A nearly 80-acre regional retail project on the east side of Merced moved forward this week, and members of the Merced City Council said it should have no ill effects on the city’s downtown district.
The council on Monday unanimously approved two agreements with the developers of Merced Gateway and a consulting firm, which are steps in a long process before buildings start to go up at parcels at the northeast and northwest corners of Campus Parkway and Coffee Street.
Though the 77-acre project is still in its early stages, some of the businesses connected to the plans include Bass Pro Shop, Tractor Supply, Holiday Inn Suites and an Arco gas station, according to city records.
Large retailers like that could be big revenue generators for the city. “This really is a game-changer, because we are competing with this regional (shopping) with other communities,” Mayor Pro Tem Josh Pedrozo said.
This really is a game-changer, because we are competing with this regional (shopping) with other communities.
Mayor Pro Tem Josh Pedrozo
A resident who spoke at the meeting argued that the project would lead to a sprawling city that would not benefit downtown businesses. The city should be focusing on development that promotes walking, the resident said.
Pedrozo said he disagrees. “The people that are going to go downtown for their services, I think they’re going to continue to go downtown,” he said.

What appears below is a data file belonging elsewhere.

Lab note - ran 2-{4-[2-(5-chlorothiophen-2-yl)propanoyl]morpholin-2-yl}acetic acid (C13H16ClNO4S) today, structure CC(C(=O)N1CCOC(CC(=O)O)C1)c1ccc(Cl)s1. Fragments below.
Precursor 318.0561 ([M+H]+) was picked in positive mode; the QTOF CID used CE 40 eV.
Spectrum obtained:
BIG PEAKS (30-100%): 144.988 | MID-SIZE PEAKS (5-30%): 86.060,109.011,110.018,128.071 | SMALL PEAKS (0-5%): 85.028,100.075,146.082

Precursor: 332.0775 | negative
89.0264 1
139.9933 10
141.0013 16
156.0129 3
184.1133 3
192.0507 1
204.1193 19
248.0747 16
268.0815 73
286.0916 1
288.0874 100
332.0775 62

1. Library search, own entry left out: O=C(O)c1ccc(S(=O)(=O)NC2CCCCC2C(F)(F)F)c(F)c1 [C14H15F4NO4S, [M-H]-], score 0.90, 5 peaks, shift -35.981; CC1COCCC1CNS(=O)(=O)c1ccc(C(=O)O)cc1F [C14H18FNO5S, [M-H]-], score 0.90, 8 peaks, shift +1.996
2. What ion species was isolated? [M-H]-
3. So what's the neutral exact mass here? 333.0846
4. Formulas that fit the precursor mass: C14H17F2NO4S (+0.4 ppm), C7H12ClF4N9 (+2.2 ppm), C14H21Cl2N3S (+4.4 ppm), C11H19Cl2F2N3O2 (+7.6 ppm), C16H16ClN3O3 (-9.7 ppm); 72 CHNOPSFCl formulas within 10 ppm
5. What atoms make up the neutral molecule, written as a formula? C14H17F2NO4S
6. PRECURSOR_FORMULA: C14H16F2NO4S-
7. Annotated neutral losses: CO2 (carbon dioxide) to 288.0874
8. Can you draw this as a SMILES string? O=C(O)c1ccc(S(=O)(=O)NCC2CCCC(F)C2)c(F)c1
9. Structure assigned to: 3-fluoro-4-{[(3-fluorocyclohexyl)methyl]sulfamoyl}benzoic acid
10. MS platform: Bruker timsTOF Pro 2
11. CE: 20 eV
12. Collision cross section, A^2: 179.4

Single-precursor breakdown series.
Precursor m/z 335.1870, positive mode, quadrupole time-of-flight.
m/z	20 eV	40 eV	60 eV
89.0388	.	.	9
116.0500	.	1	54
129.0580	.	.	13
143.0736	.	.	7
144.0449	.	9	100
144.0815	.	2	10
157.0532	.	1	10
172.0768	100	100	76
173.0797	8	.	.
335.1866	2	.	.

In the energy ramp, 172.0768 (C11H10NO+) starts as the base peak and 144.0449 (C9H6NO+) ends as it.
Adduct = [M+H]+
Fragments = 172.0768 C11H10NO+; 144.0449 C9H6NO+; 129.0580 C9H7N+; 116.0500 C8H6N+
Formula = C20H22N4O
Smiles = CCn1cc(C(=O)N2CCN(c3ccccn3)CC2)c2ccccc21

The Merced Main Street Association, made up of downtown business owners, has not taken an official stance on the project, group president Daniel Kazakos said.
For a few years, the council has agreed to make the center its top priority, because Campus Parkway is expected to be an increasingly busy roadway as UC Merced continues to grow. That means the center also has the potential to bring hundreds of jobs to town if it is built out.
Councilman Mike Murphy also spoke in support of the project. “This is to attract people traveling up and down (Highway) 99 to bring their sales tax here,” he said.
For a few years, the council has agreed to make the center its top priority, because Campus Parkway is expected to be an increasingly busy roadway as UC Merced continues to grow.
The development will take years to come to fruition, but Councilman Michael Belluomini said the council should plan ahead to make sure the project is attractive to developers.
He said planning and answering as many questions as possible before developers come in would keep future councils from “tinkering” with the project. With enough planning, he said, the developers could face fewer public hearings and fewer hurdles.
“(Tinkering) introduces a level of uncertainty and risk on the part of the developer, but really serves no purpose,” he said. “We have an opportunity when putting together a master plan for this area to answer all those questions in advance.”
The plans show space for more than 20 retail stores, restaurants and fast-food eateries, as well as a fire station. There are also parcels for housing.
Area leaders intend for Campus Parkway to eventually connect UC Merced to Highway 99, as well as connect to the Atwater-Merced Expressway.